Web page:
In 2009, Richard Poplawski, who had expressed racist views on extremist websites, fatally shot three police officers in Pennsylvania.
Two years later, a lone gunman who advocated the violent annihilation of "Eurabia," bombed government buildings, killing eight people, and struck a youth summer camp in Norway, leaving 69 people dead, many of them teenagers.
None of these perpetrators was acting on specific orders of any radical organization, yet all in some ways followed a tradition of "leaderless resistance" outlined most prominently by Texas white nationalist Louis Beam in 1983.
"Beam argued that under current conditions, it was really impossible to have any kind of resistance in an organized setting," said George Michael, an associate professor at the U.S. Air War College who wrote a book published this year, "Lone Wolf Terror and the Rise of Leaderless Resistance."
"He said that it would have to be leaderless. That people would take it on themselves to educate themselves on issues and try to find the soft targets of the system. It was a person's responsibility to act as he saw fit."
William Pierce, whose book "The Turner Diaries" became a Bible to the far-right fringe after it was discovered that Oklahoma City bomber Timothy McVeigh had read it closely, followed that up with a lesser-known work that is also widely popular in the far right: "Hunter," which tells the fictional story of a former Vietnam War fighter pilot who becomes a lone-wolf assassin killing interracial couples, and then Jews, in the hope that it might encourage others to replicate his acts.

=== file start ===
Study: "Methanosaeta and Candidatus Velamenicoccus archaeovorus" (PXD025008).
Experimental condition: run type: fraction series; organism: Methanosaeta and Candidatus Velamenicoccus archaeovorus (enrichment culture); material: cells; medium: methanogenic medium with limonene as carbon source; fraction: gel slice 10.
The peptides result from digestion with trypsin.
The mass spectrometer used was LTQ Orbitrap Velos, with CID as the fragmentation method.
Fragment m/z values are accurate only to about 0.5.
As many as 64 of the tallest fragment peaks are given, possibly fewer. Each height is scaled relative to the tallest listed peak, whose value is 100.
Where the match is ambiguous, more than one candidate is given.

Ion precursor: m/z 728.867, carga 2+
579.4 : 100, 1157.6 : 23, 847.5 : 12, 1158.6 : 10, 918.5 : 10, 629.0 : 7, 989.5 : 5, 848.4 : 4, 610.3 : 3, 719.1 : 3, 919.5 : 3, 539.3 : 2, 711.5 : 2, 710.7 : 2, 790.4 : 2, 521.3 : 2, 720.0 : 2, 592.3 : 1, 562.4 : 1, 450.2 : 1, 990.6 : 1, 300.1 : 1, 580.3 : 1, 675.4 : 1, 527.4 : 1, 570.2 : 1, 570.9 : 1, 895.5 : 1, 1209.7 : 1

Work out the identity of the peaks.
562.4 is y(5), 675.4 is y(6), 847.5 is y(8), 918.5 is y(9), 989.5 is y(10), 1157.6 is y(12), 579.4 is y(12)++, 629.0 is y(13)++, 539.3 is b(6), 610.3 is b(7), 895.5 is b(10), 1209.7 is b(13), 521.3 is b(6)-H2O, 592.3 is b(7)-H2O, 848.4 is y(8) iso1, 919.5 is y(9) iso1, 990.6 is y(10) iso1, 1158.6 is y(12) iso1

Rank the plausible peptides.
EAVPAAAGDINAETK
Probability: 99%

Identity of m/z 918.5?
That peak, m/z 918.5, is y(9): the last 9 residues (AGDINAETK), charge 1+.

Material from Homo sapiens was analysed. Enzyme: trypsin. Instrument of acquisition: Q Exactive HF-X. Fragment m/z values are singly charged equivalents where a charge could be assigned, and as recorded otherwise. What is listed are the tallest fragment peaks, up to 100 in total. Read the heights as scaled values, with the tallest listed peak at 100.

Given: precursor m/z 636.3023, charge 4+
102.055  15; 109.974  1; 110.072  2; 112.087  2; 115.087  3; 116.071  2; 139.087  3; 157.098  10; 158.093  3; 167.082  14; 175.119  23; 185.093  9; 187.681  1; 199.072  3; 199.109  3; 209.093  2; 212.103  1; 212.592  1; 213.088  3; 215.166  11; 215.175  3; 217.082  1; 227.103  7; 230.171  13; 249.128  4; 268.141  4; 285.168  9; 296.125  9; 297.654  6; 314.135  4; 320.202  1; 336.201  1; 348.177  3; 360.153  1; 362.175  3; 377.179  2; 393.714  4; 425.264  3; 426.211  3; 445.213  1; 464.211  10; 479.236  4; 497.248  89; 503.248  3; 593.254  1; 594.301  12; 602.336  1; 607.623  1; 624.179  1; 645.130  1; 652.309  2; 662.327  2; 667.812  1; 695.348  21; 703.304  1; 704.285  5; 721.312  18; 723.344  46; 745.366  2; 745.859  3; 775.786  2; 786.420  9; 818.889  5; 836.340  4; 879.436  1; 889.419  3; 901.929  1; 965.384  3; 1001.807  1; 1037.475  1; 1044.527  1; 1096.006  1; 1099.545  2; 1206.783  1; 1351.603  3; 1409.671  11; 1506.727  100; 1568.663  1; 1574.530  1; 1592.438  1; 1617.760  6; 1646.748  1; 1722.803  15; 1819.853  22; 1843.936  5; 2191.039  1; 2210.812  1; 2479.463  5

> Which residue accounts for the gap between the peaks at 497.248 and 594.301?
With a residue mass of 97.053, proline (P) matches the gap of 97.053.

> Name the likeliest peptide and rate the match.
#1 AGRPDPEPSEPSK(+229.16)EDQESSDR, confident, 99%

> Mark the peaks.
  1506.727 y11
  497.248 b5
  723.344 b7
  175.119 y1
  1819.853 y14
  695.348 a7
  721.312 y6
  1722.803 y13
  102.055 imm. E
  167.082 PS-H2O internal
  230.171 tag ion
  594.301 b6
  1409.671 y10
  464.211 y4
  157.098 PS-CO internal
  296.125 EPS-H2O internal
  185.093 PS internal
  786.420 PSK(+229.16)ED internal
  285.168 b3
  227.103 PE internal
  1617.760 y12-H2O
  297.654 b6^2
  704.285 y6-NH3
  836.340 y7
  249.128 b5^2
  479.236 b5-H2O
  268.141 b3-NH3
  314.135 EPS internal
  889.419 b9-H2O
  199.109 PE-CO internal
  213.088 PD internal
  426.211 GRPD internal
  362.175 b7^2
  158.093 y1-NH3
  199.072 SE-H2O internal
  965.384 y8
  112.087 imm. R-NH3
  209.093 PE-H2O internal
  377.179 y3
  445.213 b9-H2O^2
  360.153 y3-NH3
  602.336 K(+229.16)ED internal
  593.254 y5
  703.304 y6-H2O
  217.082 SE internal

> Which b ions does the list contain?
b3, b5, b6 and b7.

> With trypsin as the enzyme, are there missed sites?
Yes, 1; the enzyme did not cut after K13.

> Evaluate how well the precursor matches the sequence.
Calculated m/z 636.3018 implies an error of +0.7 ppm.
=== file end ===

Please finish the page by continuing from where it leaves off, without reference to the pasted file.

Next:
The FBI in 2009 began a tracking system designed to identify and monitor individuals with "lone offender behavioral traits" likely to commit ideological slayings.
Page was not the subject of any active investigations, FBI officials have said, but Levin said the temple gunman displayed many of the traits common to white supremacist assassins: personal and social isolation, moving from place to place, problems at work, problems with women, drug or alcohol use, and eventually, attraction to weaponry.
The number of hate groups has been on the rise in recent years, according to the Southern Poverty Law Center, yet the number of racist slayings has been at a 14-year low, Levin said, with fewer than a dozen a year over the last decade, and overall membership in extreme racist organizations is down.
For one thing, analysts say, avowed racists tend to congregate now on the Internet, rather than at cross-burning rallies. "Another thing is that young people now are more tolerant than they've ever been, so the people who join these groups are much more socially isolated now," Levin said.
Thanks in part to surveillance and informant networks, most potential lone wolves get caught before they act, said Scott Stewart, an analyst with Stratfor Global Intelligence.
"There's almost never one of these guys who doesn't somehow tip off what he's doing beforehand," Stewart said. "They usually screw up."